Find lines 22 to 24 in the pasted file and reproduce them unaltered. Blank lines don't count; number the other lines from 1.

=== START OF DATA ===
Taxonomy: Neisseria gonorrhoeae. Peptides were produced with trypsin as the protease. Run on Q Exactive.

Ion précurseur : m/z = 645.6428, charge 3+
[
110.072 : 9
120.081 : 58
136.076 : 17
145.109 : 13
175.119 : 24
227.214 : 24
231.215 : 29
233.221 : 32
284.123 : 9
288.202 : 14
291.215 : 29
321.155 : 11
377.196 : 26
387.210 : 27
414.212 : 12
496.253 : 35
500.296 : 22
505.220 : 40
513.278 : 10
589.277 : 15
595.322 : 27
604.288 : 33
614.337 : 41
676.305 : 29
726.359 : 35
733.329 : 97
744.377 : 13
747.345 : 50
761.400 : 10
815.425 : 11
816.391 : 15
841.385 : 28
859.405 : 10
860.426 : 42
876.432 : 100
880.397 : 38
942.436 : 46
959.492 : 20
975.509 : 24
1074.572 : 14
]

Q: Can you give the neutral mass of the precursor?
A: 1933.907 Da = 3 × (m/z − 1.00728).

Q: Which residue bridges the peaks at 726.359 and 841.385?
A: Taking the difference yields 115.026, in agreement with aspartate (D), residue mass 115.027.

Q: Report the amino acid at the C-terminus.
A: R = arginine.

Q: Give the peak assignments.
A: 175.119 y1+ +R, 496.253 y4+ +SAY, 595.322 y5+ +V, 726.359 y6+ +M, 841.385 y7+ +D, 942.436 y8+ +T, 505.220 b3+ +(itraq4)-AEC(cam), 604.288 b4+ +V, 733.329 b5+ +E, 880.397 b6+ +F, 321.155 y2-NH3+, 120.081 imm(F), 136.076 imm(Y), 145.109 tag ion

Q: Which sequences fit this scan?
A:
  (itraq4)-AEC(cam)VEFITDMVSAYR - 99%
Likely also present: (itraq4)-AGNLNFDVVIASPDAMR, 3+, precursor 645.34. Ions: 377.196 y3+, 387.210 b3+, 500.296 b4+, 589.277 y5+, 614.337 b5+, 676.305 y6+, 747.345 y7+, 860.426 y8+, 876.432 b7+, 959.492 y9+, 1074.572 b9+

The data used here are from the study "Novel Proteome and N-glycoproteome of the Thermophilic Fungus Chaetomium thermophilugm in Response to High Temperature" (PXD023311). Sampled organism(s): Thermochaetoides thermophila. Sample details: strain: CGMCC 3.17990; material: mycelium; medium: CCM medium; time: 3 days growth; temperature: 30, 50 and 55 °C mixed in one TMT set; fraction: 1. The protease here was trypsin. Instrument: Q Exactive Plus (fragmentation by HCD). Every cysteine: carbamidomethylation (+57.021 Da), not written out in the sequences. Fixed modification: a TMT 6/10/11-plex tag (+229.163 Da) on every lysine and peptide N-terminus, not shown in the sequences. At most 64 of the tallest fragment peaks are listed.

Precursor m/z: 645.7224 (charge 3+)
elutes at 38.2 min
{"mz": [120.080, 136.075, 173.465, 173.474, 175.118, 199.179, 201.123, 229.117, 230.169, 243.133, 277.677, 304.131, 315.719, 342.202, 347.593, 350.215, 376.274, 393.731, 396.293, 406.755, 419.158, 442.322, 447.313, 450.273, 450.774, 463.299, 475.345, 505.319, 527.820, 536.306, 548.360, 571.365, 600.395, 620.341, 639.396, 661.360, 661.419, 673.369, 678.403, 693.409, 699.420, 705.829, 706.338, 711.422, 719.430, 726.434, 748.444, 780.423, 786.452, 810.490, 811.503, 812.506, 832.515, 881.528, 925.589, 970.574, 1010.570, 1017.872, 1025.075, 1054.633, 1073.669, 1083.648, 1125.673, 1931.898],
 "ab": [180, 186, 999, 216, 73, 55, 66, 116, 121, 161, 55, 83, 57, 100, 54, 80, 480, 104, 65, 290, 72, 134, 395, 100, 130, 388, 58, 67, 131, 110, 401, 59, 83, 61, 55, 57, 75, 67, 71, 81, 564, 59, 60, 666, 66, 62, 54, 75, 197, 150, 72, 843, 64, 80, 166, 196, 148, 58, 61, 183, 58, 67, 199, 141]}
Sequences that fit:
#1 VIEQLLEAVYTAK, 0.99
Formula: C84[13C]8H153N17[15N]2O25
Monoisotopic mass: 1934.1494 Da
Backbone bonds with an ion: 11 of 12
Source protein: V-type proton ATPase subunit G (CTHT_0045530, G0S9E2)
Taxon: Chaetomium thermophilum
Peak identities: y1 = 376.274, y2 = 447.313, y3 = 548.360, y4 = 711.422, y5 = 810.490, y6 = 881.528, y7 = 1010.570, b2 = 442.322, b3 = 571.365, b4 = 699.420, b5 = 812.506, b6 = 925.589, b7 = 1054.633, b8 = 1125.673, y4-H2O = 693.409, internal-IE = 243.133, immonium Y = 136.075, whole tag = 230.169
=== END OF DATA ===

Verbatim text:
513.278 : 10
589.277 : 15
595.322 : 27